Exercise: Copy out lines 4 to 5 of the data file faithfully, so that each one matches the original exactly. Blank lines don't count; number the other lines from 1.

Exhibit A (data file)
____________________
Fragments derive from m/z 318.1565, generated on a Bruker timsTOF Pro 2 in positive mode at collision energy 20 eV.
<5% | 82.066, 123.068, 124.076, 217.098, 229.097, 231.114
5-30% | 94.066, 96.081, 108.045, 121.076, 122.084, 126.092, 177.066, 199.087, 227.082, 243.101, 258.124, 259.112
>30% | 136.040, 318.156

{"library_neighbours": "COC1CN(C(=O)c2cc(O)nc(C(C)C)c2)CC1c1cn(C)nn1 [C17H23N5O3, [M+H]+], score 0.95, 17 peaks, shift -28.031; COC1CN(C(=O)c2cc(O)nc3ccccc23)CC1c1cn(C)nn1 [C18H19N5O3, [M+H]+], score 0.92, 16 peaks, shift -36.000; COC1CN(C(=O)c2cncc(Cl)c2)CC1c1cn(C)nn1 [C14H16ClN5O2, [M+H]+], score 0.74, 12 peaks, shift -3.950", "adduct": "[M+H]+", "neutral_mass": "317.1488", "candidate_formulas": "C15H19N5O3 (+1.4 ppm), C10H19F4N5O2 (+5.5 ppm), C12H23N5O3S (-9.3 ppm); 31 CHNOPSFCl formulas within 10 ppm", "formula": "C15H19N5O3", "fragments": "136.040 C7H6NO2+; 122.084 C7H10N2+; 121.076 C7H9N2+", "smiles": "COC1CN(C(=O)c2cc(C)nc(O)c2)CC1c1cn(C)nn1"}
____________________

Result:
>30% | 136.040, 318.156

{"library_neighbours": "COC1CN(C(=O)c2cc(O)nc(C(C)C)c2)CC1c1cn(C)nn1 [C17H23N5O3, [M+H]+], score 0.95, 17 peaks, shift -28.031; COC1CN(C(=O)c2cc(O)nc3ccccc23)CC1c1cn(C)nn1 [C18H19N5O3, [M+H]+], score 0.92, 16 peaks, shift -36.000; COC1CN(C(=O)c2cncc(Cl)c2)CC1c1cn(C)nn1 [C14H16ClN5O2, [M+H]+], score 0.74, 12 peaks, shift -3.950", "adduct": "[M+H]+", "neutral_mass": "317.1488", "candidate_formulas": "C15H19N5O3 (+1.4 ppm), C10H19F4N5O2 (+5.5 ppm), C12H23N5O3S (-9.3 ppm); 31 CHNOPSFCl formulas within 10 ppm", "formula": "C15H19N5O3", "fragments": "136.040 C7H6NO2+; 122.084 C7H10N2+; 121.076 C7H9N2+", "smiles": "COC1CN(C(=O)c2cc(C)nc(O)c2)CC1c1cn(C)nn1"}